Technical Analysis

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What is 'Technical Analysis'

Technical analysis is a trading tool employed to evaluate securities and attempt to forecast their future movement by analyzing statistics gathered from trading activity, such as price movement and volume. Unlike fundamental analysts who attempt to evaluate a security's intrinsic value, technical analysts focus on charts of price movement and various analytical tools to evaluate a security's strength or weakness and forecast future price changes.

BREAKING DOWN 'Technical Analysis'

Technical analysts believe past trading activity and price changes of a security are better indicators of the security's likely future price movements than the intrinsic value of the security. Technical analysis was formed out of basic concepts gleaned from Dow Theory, a theory about trading market movements that came from the early writings of Charles Dow. Two basic assumptions of Dow Theory that underlie all of technical analysis are 1) market price discounts every factor that may influence a security's price and 2) market price movements are not purely random but move in identifiable patterns and trends that repeat over time.

The Underlying Assumptions of Technical Analysis

The assumption that price discounts everything essentially means the market price of a security at any given point in time accurately reflects all available information, and therefore represents the true fair value of the security. This assumption is based on the idea the market price always reflects the sum total knowledge of all market participants.

The second basic assumption underlying technical analysis, the notion that price changes are not random, leads to the belief of technical analysts that market trends, both short term and long term, can be identified, enabling market traders to profit from investing according to the existing trend.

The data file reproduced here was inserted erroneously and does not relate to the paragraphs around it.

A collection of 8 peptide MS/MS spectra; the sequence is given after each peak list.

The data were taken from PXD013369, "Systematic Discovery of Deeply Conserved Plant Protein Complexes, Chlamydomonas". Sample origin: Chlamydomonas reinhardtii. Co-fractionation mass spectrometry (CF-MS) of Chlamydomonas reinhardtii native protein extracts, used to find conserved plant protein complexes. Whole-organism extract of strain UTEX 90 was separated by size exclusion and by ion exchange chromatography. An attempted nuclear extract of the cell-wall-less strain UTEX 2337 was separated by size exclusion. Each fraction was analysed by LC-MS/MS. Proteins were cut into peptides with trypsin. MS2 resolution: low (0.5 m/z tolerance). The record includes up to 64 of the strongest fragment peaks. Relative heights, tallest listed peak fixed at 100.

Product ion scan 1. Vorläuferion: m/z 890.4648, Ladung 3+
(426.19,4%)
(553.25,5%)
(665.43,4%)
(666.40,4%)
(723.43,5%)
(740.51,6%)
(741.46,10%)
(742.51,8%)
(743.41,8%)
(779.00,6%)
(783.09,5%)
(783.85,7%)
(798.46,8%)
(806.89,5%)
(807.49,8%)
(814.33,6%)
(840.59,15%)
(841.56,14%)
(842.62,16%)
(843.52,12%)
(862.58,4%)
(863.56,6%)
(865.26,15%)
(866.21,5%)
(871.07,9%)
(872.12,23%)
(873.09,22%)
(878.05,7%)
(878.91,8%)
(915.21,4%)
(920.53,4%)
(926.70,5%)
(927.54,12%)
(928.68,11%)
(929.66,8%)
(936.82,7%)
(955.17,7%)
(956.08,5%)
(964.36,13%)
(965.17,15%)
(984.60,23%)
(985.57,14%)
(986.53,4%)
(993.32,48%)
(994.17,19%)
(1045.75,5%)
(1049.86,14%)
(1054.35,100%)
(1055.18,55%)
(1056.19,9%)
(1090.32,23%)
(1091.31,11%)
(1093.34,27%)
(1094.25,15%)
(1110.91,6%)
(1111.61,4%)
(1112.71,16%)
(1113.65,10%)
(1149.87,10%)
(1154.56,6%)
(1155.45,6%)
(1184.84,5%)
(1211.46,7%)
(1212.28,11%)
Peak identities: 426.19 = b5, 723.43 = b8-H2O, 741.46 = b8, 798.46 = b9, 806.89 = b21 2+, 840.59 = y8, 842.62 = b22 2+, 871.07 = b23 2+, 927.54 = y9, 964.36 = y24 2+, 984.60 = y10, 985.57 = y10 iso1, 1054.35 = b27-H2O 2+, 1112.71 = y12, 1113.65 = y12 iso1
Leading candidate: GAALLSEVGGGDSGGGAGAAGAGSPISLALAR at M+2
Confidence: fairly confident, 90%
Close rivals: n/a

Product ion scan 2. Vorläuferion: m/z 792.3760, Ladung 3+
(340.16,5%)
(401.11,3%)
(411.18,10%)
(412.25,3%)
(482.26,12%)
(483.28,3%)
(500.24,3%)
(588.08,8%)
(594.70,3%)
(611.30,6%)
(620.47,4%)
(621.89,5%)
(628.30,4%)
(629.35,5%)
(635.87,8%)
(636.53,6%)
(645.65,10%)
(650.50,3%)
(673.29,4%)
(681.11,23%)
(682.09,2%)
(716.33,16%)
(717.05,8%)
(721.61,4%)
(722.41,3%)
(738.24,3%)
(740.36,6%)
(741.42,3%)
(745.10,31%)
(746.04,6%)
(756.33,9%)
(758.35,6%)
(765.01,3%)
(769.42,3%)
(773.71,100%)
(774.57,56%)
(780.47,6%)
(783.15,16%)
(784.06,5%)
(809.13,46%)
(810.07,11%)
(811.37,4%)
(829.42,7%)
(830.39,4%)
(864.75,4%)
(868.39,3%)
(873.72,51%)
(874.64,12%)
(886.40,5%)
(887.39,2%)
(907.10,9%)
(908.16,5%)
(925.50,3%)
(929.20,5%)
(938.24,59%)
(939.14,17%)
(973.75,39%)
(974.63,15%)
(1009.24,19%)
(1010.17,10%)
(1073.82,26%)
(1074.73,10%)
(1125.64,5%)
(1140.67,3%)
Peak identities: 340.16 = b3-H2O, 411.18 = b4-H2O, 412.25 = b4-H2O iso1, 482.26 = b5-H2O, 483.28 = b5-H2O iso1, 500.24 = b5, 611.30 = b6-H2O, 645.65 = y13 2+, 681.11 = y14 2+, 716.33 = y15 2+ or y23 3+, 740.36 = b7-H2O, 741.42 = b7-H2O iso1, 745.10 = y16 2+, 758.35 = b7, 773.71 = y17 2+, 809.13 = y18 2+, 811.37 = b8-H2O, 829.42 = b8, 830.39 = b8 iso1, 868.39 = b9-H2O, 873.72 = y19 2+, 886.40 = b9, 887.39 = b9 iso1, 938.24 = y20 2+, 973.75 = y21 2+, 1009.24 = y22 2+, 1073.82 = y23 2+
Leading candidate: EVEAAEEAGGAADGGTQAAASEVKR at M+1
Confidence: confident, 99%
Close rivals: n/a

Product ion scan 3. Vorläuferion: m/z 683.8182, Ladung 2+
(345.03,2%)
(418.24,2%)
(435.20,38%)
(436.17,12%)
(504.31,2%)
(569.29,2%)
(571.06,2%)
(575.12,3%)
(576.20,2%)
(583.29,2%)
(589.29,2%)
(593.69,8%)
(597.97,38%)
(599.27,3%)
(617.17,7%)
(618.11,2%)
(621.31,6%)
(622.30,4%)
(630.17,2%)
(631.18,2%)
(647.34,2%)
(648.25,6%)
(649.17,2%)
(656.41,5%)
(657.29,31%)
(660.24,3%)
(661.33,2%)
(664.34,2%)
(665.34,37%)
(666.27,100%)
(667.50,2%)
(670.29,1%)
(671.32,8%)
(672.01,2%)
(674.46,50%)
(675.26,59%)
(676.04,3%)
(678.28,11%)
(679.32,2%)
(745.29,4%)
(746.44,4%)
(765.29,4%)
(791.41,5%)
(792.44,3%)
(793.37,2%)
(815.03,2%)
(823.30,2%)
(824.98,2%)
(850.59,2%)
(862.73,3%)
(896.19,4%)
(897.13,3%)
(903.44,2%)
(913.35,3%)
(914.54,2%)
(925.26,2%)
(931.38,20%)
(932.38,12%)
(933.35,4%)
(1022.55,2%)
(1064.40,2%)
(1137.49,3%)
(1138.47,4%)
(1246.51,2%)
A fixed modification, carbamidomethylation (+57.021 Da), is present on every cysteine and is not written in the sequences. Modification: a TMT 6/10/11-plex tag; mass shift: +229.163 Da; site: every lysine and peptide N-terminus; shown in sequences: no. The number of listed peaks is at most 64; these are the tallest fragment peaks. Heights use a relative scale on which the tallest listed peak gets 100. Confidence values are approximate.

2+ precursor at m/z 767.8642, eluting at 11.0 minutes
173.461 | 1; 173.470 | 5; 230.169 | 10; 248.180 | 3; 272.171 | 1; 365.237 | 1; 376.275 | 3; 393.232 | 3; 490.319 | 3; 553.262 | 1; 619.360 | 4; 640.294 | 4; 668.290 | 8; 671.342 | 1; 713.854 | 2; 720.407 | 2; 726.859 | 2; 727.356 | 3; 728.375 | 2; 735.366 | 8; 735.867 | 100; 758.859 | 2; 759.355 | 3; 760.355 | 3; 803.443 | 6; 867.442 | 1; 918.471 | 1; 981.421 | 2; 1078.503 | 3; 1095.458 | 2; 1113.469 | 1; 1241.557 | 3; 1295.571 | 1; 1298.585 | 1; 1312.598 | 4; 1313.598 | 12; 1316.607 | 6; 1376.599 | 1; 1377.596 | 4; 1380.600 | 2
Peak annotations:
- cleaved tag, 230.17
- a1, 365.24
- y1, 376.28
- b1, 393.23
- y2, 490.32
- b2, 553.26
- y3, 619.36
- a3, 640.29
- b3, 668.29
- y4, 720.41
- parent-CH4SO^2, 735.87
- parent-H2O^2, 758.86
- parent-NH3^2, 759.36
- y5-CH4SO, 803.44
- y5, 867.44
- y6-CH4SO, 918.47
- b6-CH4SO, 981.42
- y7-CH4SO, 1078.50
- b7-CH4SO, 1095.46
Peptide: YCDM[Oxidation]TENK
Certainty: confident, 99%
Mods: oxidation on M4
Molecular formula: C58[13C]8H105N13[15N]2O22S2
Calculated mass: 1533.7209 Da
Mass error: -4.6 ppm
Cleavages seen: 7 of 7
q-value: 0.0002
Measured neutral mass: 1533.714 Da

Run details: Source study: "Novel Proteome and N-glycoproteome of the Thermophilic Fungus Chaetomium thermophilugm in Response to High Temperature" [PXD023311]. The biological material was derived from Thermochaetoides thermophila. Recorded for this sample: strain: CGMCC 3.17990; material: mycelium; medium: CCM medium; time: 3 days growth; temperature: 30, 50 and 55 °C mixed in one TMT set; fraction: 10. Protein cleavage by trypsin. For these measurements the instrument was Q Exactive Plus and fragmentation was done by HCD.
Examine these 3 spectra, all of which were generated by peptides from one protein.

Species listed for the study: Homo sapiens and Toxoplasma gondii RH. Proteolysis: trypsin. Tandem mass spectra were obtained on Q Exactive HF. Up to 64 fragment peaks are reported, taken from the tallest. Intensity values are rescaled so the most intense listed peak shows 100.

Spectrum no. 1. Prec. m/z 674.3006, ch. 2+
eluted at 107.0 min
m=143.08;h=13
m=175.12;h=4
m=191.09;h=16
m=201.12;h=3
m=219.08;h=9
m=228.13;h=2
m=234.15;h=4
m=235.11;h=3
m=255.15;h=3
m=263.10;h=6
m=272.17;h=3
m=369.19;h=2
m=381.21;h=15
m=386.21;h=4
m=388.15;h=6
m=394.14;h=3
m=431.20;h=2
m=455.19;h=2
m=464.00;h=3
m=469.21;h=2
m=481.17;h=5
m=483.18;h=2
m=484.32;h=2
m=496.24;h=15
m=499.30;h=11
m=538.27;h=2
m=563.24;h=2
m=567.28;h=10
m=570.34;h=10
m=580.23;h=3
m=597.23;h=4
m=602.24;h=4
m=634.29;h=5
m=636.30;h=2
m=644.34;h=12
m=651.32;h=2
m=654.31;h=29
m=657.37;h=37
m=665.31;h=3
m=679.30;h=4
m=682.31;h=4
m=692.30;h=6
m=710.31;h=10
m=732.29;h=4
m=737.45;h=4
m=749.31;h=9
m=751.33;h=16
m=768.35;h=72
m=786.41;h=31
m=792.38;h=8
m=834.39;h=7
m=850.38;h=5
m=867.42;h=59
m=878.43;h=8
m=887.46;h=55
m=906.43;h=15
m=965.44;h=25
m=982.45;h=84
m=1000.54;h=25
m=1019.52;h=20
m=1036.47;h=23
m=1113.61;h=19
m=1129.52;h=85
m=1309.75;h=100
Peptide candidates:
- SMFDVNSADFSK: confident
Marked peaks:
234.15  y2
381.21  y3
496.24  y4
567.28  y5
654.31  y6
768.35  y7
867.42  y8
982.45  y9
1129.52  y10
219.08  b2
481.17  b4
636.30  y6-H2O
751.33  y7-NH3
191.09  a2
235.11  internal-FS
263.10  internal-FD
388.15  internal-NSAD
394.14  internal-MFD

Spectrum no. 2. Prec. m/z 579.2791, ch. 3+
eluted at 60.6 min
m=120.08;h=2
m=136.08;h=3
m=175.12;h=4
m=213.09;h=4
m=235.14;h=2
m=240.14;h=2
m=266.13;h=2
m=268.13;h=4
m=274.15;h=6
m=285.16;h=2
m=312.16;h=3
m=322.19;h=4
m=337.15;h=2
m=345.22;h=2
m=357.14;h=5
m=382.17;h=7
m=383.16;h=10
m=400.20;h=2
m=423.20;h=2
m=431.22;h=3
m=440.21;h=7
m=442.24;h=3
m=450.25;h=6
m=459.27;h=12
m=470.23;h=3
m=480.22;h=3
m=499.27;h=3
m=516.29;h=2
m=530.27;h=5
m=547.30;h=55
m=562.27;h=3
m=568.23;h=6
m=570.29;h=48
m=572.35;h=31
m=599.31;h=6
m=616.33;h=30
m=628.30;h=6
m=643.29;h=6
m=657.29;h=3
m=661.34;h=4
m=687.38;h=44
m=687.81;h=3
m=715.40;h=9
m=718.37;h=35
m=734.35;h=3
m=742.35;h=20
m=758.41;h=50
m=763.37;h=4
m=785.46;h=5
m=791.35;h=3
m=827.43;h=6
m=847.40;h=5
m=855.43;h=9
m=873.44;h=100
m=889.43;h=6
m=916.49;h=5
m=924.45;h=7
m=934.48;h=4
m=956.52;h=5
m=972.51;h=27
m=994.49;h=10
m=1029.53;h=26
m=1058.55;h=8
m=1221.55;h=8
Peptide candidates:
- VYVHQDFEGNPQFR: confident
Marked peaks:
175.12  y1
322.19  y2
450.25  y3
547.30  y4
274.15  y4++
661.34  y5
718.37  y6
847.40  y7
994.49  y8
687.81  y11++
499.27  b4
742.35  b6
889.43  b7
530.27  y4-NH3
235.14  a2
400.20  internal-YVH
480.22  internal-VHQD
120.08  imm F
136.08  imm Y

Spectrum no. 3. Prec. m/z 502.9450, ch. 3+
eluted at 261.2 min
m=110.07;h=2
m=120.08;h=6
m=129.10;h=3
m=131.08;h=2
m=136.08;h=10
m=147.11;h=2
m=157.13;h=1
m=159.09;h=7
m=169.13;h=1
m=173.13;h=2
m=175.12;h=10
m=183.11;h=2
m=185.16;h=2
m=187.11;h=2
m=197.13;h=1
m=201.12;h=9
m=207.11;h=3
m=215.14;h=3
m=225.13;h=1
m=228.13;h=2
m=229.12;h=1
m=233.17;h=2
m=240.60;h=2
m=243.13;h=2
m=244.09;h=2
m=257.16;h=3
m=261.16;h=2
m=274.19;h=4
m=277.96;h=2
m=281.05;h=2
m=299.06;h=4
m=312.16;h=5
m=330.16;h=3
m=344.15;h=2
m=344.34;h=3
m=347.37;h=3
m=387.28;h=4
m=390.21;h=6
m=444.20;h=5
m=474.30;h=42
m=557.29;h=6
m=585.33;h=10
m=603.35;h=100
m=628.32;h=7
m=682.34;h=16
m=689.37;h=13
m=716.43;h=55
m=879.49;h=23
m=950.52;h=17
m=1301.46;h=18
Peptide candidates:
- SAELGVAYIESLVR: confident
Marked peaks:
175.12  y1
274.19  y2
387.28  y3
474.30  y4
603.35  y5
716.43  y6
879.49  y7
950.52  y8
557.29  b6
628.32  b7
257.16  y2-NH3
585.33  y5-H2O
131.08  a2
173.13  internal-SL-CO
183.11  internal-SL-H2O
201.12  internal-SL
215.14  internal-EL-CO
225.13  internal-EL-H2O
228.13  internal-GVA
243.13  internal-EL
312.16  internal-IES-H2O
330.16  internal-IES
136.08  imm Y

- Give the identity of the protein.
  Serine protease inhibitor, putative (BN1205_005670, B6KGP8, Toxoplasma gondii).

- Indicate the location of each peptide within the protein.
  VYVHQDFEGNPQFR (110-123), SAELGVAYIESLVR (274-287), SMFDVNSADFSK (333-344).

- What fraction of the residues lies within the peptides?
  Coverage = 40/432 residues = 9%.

How Technical Analysis Is Used

Technical analysis is used to attempt to forecast the price movement of virtually any tradable instrument that is generally subject to forces of supply and demand, including stocks, bonds, futures and currency pairs. In fact, technical analysis can be viewed as simply the study of supply and demand forces as reflected in the market price movements of a security. It is most commonly applied to price changes, but some analysts may additionally track numbers other than just price, such as trading volume or open interest figures.

Over the years, numerous technical indicators have been developed by analysts in attempts to accurately forecast future price movements. Some indicators are focused primarily on identifying the current market trend, including support and resistance areas, while others are focused on determining the strength of a trend and the likelihood of its continuation. Commonly used technical indicators include trendlines, moving averages and momentum indicators such as the moving average convergence divergence (MACD) indicator.

Technical analysts apply technical indicators to charts of various timeframes. Short-term traders may use charts ranging from one-minute timeframes to hourly or four-hour timeframes, while traders analyzing longer-term price movement scrutinize daily, weekly or monthly charts.